Central Bank Digital Currencies, commonly known as CBDCs, are digital currencies issued by a central bank. However, CBDCs represent not only currencies in digital formats, but also a new digital medium of exchange, settlement, and payment verification—one with the potential to restructure the global financial system and the way trade is settled.
"CBDCs can improve on existing currency models by using permissionless systems to enhance trust between constituents and their governing bodies,” explains Bison Trails’ Co-Founder and CEO Joe Lallouz.
“While constituents maintain access, and utility of their money, the governing body retains management of the monetary supply—likely with highly updated and powerful new levers for asserting monetary policy. This combines defining elements of public cryptocurrencies and central banks into a very beneficial, happy medium.”
You can learn more about what CBDCs are, why they’re important, and explore their infrastructure and design in our full report on CBDCs.
The creation of digital assets by private entities, most notably Diem (formerly known as Libra), has motivated many central banks to develop CBDCs. Diem offers a whole new paradigm in economics: a diverse association of enterprise and social impact stakeholders developing digital currencies on a permissioned, open–source chain built with the most cutting edge tech—with a built–in global market and limited barriers for growth once live.
Although famously reticent to develop a US digital dollar, Federal Reserve Chairman Jerome Powell acknowledged the inevitability of a CBDC given the highly technical private option Diem will provide, stating that “[Diem] was a bit of a wakeup call that this is coming fast, and could come in a way that is widespread and systemically important fairly quickly—if you use one of these big tech networks like [Diem] did.”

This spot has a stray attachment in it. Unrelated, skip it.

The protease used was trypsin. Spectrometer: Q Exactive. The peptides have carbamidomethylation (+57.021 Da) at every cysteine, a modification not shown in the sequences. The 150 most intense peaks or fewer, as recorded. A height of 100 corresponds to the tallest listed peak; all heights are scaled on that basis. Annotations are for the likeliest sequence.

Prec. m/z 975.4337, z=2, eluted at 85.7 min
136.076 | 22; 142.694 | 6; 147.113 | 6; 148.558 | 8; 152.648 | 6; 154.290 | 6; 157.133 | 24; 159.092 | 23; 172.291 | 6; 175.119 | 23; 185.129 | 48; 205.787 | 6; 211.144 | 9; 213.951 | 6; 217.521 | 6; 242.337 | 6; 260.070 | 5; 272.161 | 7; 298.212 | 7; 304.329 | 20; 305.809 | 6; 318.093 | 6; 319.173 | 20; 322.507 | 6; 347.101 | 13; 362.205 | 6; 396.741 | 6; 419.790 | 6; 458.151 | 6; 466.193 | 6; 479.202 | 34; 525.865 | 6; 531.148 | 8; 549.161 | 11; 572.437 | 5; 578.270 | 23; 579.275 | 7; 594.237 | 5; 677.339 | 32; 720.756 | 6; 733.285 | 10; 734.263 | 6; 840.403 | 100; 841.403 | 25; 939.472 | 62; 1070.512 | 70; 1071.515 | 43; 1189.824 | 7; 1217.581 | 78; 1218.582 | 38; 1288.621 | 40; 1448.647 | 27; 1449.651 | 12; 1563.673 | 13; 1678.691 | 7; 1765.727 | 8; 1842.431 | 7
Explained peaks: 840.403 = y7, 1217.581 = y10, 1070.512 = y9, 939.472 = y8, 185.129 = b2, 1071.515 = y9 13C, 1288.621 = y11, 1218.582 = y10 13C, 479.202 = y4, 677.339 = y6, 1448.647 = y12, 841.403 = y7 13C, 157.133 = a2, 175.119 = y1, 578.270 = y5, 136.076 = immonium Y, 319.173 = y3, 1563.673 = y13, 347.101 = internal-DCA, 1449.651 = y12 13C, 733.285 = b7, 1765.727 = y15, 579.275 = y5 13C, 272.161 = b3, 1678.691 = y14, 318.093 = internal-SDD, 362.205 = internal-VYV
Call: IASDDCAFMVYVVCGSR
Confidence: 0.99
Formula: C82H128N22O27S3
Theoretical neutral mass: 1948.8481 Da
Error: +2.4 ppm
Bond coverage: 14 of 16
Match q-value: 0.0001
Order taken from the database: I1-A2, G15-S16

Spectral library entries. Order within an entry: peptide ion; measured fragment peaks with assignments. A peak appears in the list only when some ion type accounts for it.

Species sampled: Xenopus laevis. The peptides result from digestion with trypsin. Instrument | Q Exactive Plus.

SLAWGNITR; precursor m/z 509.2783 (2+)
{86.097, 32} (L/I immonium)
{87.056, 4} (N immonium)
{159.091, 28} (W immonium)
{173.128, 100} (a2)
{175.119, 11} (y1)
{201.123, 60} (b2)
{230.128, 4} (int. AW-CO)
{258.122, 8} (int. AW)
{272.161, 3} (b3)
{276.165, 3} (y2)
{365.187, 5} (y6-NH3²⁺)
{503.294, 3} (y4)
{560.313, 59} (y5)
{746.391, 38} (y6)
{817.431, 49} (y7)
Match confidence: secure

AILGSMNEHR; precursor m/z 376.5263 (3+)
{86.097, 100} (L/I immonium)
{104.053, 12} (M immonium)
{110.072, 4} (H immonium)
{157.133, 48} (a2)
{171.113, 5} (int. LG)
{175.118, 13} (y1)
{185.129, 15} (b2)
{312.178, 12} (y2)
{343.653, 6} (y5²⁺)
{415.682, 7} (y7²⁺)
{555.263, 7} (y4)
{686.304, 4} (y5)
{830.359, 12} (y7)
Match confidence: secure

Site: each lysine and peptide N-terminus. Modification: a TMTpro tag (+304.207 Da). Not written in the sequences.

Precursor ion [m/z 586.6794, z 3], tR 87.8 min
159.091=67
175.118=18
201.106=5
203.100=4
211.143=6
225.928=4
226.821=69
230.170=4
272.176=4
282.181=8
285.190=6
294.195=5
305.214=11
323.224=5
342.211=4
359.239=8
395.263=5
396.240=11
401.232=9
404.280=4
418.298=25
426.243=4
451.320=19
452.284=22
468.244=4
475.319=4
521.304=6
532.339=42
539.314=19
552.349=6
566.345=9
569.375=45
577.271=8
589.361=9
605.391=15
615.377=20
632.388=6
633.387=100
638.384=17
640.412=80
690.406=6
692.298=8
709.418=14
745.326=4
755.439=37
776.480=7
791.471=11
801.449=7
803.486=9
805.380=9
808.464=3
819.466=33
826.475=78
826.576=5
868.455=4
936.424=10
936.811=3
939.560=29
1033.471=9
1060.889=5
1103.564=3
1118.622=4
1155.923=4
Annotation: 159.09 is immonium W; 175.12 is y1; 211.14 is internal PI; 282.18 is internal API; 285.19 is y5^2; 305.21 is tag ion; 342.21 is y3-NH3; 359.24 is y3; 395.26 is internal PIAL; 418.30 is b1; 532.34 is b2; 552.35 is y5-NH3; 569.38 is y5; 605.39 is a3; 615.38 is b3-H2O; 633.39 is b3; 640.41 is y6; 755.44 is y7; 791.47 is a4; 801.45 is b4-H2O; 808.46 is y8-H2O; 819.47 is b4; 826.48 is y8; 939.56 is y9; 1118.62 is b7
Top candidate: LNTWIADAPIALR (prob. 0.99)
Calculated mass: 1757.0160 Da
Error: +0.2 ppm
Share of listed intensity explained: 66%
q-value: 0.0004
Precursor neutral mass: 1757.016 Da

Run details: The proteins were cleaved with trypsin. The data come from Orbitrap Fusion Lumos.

Similarly, the development of Diem is considered a catalyst for the Chinese government to accelerate its plans for its Digital Currency Electronic Payment (DCEP), also abbreviated as the digital RMB or e–CNY, the country’s forthcoming national digital currency issued by the state bank People’s Bank of China (PBoC). The accelerated rollout of the DCEP has, in turn, driven other nations to redouble efforts around their own research and development on CBDCs.
“Diem has done a good job in the way that they built their technology stack, for example how permissioning works and the way that the chain is architected from its base layer to include auditing and smart contracting for consensus,” explains Bison Trails’ co–founder and CTO Aaron Henshaw.
“It ensures that all transactions run through checks that are audited and controlled, that you don't create opportunities for smart contract bugs to introduce certain types of risk to the system. It's built into how the consensus works, how it creates state, and how things come in and out of the state machine.”
The intense focus on the base architecture and design of Diem underscores the fact that decisions in these areas are critical to successful CBDC execution. It is clear that countries currently testing CBDC options are not only driven by time-based pressure, but more importantly by the desire to implement the strongest and most secure technological product possible.